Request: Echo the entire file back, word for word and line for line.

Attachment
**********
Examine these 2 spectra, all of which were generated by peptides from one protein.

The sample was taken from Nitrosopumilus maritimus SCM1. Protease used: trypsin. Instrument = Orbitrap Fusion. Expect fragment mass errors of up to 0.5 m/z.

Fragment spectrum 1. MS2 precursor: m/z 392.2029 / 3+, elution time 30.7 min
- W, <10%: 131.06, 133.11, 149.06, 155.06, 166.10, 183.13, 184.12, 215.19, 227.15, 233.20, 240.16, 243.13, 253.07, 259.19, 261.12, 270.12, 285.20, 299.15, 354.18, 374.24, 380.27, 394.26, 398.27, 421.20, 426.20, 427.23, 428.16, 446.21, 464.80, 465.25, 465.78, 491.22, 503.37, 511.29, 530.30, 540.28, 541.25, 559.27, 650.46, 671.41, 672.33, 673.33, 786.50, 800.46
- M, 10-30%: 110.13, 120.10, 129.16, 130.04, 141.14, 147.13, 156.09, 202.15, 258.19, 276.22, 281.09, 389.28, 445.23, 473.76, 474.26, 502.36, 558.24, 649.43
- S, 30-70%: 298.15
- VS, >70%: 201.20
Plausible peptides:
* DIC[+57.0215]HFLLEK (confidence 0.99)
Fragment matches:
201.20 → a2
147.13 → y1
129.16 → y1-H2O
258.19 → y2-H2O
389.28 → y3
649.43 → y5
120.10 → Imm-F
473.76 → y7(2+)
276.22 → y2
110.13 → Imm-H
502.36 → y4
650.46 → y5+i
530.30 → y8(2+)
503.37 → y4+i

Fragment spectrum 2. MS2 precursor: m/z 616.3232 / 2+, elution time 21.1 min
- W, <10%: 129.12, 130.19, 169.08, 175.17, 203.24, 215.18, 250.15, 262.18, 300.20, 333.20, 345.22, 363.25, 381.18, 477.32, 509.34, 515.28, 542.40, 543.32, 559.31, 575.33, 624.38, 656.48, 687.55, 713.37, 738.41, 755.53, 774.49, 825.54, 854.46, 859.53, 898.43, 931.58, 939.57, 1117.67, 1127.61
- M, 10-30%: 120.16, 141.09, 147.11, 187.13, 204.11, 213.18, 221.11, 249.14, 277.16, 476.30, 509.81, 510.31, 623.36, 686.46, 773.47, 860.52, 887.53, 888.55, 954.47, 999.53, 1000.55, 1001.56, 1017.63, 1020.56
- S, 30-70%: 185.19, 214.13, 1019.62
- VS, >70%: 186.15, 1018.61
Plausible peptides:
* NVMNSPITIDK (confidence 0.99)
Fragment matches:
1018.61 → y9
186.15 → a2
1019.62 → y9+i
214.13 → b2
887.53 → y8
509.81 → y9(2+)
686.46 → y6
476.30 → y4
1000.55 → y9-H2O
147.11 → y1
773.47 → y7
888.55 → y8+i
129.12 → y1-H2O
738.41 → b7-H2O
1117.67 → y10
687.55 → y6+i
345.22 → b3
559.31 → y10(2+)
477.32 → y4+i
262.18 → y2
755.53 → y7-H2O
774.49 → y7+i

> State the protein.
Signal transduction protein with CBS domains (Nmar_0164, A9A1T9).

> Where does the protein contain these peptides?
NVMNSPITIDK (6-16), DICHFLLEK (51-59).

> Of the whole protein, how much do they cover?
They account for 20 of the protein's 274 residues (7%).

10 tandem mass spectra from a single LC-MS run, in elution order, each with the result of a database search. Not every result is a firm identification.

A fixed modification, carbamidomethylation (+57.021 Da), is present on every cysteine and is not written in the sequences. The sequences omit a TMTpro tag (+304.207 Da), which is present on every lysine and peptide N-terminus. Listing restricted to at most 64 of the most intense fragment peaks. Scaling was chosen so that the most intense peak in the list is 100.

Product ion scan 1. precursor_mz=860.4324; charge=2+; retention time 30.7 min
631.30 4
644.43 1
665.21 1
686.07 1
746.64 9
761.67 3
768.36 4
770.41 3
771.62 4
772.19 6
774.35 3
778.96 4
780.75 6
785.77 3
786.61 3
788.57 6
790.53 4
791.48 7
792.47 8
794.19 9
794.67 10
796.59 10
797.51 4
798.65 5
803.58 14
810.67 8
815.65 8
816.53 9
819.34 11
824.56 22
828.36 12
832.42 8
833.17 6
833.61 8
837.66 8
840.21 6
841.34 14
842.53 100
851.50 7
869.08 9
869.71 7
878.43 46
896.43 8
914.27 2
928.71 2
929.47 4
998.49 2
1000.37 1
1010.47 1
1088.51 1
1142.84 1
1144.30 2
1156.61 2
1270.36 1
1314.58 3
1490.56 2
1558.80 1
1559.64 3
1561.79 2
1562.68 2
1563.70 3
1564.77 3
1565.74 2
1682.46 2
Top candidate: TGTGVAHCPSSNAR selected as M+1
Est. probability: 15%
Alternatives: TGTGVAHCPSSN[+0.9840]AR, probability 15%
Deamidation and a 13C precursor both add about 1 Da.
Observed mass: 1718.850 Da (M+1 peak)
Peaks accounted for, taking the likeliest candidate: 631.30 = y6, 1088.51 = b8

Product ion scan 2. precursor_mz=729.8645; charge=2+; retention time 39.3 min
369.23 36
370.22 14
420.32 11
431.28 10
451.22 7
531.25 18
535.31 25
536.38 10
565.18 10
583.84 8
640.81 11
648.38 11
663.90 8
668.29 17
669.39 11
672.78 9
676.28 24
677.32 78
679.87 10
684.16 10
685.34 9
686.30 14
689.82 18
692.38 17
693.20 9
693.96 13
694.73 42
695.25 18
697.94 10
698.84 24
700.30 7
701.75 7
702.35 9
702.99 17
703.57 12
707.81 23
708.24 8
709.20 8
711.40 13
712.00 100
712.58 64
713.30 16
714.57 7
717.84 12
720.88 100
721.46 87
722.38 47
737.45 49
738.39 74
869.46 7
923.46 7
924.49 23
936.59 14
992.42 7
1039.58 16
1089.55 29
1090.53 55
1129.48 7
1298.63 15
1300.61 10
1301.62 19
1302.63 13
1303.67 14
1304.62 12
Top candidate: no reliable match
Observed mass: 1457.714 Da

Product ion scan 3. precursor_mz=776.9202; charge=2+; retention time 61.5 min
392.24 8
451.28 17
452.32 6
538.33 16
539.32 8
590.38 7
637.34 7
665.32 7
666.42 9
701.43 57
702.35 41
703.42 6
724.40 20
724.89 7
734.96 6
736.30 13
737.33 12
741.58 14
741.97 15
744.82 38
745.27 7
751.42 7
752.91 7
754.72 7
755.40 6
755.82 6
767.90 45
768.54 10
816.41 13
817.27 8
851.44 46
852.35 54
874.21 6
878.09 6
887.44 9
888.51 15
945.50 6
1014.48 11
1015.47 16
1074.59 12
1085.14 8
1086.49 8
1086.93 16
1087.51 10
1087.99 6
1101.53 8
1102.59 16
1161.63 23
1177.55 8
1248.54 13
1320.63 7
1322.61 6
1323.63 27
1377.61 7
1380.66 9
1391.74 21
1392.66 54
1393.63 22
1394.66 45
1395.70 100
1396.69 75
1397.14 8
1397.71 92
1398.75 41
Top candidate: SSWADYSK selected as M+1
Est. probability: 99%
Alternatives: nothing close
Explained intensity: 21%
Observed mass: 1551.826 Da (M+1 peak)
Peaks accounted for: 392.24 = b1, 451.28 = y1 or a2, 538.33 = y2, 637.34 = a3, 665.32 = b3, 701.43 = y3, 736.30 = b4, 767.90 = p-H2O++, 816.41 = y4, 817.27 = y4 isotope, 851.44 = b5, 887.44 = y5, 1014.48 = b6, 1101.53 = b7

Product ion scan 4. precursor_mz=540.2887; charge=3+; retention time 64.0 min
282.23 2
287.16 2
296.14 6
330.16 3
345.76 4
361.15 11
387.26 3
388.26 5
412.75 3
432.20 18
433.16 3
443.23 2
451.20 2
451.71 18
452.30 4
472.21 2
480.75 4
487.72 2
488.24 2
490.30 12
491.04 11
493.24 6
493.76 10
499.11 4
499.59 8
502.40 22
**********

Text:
Examine these 2 spectra, all of which were generated by peptides from one protein.

The sample was taken from Nitrosopumilus maritimus SCM1. Protease used: trypsin. Instrument = Orbitrap Fusion. Expect fragment mass errors of up to 0.5 m/z.

Fragment spectrum 1. MS2 precursor: m/z 392.2029 / 3+, elution time 30.7 min
- W, <10%: 131.06, 133.11, 149.06, 155.06, 166.10, 183.13, 184.12, 215.19, 227.15, 233.20, 240.16, 243.13, 253.07, 259.19, 261.12, 270.12, 285.20, 299.15, 354.18, 374.24, 380.27, 394.26, 398.27, 421.20, 426.20, 427.23, 428.16, 446.21, 464.80, 465.25, 465.78, 491.22, 503.37, 511.29, 530.30, 540.28, 541.25, 559.27, 650.46, 671.41, 672.33, 673.33, 786.50, 800.46
- M, 10-30%: 110.13, 120.10, 129.16, 130.04, 141.14, 147.13, 156.09, 202.15, 258.19, 276.22, 281.09, 389.28, 445.23, 473.76, 474.26, 502.36, 558.24, 649.43
- S, 30-70%: 298.15
- VS, >70%: 201.20
Plausible peptides:
* DIC[+57.0215]HFLLEK (confidence 0.99)
Fragment matches:
201.20 → a2
147.13 → y1
129.16 → y1-H2O
258.19 → y2-H2O
389.28 → y3
649.43 → y5
120.10 → Imm-F
473.76 → y7(2+)
276.22 → y2
110.13 → Imm-H
502.36 → y4
650.46 → y5+i
530.30 → y8(2+)
503.37 → y4+i

Fragment spectrum 2. MS2 precursor: m/z 616.3232 / 2+, elution time 21.1 min
- W, <10%: 129.12, 130.19, 169.08, 175.17, 203.24, 215.18, 250.15, 262.18, 300.20, 333.20, 345.22, 363.25, 381.18, 477.32, 509.34, 515.28, 542.40, 543.32, 559.31, 575.33, 624.38, 656.48, 687.55, 713.37, 738.41, 755.53, 774.49, 825.54, 854.46, 859.53, 898.43, 931.58, 939.57, 1117.67, 1127.61
- M, 10-30%: 120.16, 141.09, 147.11, 187.13, 204.11, 213.18, 221.11, 249.14, 277.16, 476.30, 509.81, 510.31, 623.36, 686.46, 773.47, 860.52, 887.53, 888.55, 954.47, 999.53, 1000.55, 1001.56, 1017.63, 1020.56
- S, 30-70%: 185.19, 214.13, 1019.62
- VS, >70%: 186.15, 1018.61
Plausible peptides:
* NVMNSPITIDK (confidence 0.99)
Fragment matches:
1018.61 → y9
186.15 → a2
1019.62 → y9+i
214.13 → b2
887.53 → y8
509.81 → y9(2+)
686.46 → y6
476.30 → y4
1000.55 → y9-H2O
147.11 → y1
773.47 → y7
888.55 → y8+i
129.12 → y1-H2O
738.41 → b7-H2O
1117.67 → y10
687.55 → y6+i
345.22 → b3
559.31 → y10(2+)
477.32 → y4+i
262.18 → y2
755.53 → y7-H2O
774.49 → y7+i

> State the protein.
Signal transduction protein with CBS domains (Nmar_0164, A9A1T9).

> Where does the protein contain these peptides?
NVMNSPITIDK (6-16), DICHFLLEK (51-59).

> Of the whole protein, how much do they cover?
They account for 20 of the protein's 274 residues (7%).

10 tandem mass spectra from a single LC-MS run, in elution order, each with the result of a database search. Not every result is a firm identification.

A fixed modification, carbamidomethylation (+57.021 Da), is present on every cysteine and is not written in the sequences. The sequences omit a TMTpro tag (+304.207 Da), which is present on every lysine and peptide N-terminus. Listing restricted to at most 64 of the most intense fragment peaks. Scaling was chosen so that the most intense peak in the list is 100.

Product ion scan 1. precursor_mz=860.4324; charge=2+; retention time 30.7 min
631.30 4
644.43 1
665.21 1
686.07 1
746.64 9
761.67 3
768.36 4
770.41 3
771.62 4
772.19 6
774.35 3
778.96 4
780.75 6
785.77 3
786.61 3
788.57 6
790.53 4
791.48 7
792.47 8
794.19 9
794.67 10
796.59 10
797.51 4
798.65 5
803.58 14
810.67 8
815.65 8
816.53 9
819.34 11
824.56 22
828.36 12
832.42 8
833.17 6
833.61 8
837.66 8
840.21 6
841.34 14
842.53 100
851.50 7
869.08 9
869.71 7
878.43 46
896.43 8
914.27 2
928.71 2
929.47 4
998.49 2
1000.37 1
1010.47 1
1088.51 1
1142.84 1
1144.30 2
1156.61 2
1270.36 1
1314.58 3
1490.56 2
1558.80 1
1559.64 3
1561.79 2
1562.68 2
1563.70 3
1564.77 3
1565.74 2
1682.46 2
Top candidate: TGTGVAHCPSSNAR selected as M+1
Est. probability: 15%
Alternatives: TGTGVAHCPSSN[+0.9840]AR, probability 15%
Deamidation and a 13C precursor both add about 1 Da.
Observed mass: 1718.850 Da (M+1 peak)
Peaks accounted for, taking the likeliest candidate: 631.30 = y6, 1088.51 = b8

Product ion scan 2. precursor_mz=729.8645; charge=2+; retention time 39.3 min
369.23 36
370.22 14
420.32 11
431.28 10
451.22 7
531.25 18
535.31 25
536.38 10
565.18 10
583.84 8
640.81 11
648.38 11
663.90 8
668.29 17
669.39 11
672.78 9
676.28 24
677.32 78
679.87 10
684.16 10
685.34 9
686.30 14
689.82 18
692.38 17
693.20 9
693.96 13
694.73 42
695.25 18
697.94 10
698.84 24
700.30 7
701.75 7
702.35 9
702.99 17
703.57 12
707.81 23
708.24 8
709.20 8
711.40 13
712.00 100
712.58 64
713.30 16
714.57 7
717.84 12
720.88 100
721.46 87
722.38 47
737.45 49
738.39 74
869.46 7
923.46 7
924.49 23
936.59 14
992.42 7
1039.58 16
1089.55 29
1090.53 55
1129.48 7
1298.63 15
1300.61 10
1301.62 19
1302.63 13
1303.67 14
1304.62 12
Top candidate: no reliable match
Observed mass: 1457.714 Da

Product ion scan 3. precursor_mz=776.9202; charge=2+; retention time 61.5 min
392.24 8
451.28 17
452.32 6
538.33 16
539.32 8
590.38 7
637.34 7
665.32 7
666.42 9
701.43 57
702.35 41
703.42 6
724.40 20
724.89 7
734.96 6
736.30 13
737.33 12
741.58 14
741.97 15
744.82 38
745.27 7
751.42 7
752.91 7
754.72 7
755.40 6
755.82 6
767.90 45
768.54 10
816.41 13
817.27 8
851.44 46
852.35 54
874.21 6
878.09 6
887.44 9
888.51 15
945.50 6
1014.48 11
1015.47 16
1074.59 12
1085.14 8
1086.49 8
1086.93 16
1087.51 10
1087.99 6
1101.53 8
1102.59 16
1161.63 23
1177.55 8
1248.54 13
1320.63 7
1322.61 6
1323.63 27
1377.61 7
1380.66 9
1391.74 21
1392.66 54
1393.63 22
1394.66 45
1395.70 100
1396.69 75
1397.14 8
1397.71 92
1398.75 41
Top candidate: SSWADYSK selected as M+1
Est. probability: 99%
Alternatives: nothing close
Explained intensity: 21%
Observed mass: 1551.826 Da (M+1 peak)
Peaks accounted for: 392.24 = b1, 451.28 = y1 or a2, 538.33 = y2, 637.34 = a3, 665.32 = b3, 701.43 = y3, 736.30 = b4, 767.90 = p-H2O++, 816.41 = y4, 817.27 = y4 isotope, 851.44 = b5, 887.44 = y5, 1014.48 = b6, 1101.53 = b7

Product ion scan 4. precursor_mz=540.2887; charge=3+; retention time 64.0 min
282.23 2
287.16 2
296.14 6
330.16 3
345.76 4
361.15 11
387.26 3
388.26 5
412.75 3
432.20 18
433.16 3
443.23 2
451.20 2
451.71 18
452.30 4
472.21 2
480.75 4
487.72 2
488.24 2
490.30 12
491.04 11
493.24 6
493.76 10
499.11 4
499.59 8
502.40 22